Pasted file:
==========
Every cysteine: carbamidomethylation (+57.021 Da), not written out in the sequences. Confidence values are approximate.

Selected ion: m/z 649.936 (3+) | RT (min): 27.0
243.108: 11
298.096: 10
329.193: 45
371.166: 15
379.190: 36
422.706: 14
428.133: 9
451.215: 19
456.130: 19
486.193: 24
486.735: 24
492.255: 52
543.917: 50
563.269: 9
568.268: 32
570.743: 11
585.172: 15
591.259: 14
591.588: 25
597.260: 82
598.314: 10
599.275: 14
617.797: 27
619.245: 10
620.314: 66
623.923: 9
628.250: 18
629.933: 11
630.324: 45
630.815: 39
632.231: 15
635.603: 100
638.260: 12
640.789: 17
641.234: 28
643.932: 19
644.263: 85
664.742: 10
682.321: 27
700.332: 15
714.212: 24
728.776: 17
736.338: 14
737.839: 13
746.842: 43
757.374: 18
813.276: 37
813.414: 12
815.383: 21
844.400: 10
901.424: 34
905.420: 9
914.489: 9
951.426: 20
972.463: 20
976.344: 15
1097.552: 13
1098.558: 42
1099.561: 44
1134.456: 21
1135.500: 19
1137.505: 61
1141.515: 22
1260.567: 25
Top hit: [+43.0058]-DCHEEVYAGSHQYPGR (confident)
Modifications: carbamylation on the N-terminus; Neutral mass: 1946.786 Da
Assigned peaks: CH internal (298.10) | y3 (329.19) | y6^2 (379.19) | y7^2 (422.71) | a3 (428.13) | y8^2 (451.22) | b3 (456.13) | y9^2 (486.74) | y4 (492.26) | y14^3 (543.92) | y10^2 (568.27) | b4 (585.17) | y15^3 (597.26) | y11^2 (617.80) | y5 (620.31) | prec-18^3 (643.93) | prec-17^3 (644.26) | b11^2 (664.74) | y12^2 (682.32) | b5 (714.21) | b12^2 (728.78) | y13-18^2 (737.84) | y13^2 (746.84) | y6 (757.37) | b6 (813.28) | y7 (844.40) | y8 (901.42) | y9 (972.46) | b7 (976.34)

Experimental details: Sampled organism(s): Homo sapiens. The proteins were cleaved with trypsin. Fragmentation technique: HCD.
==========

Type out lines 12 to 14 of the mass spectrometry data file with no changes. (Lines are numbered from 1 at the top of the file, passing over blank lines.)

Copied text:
486.193: 24
486.735: 24
492.255: 52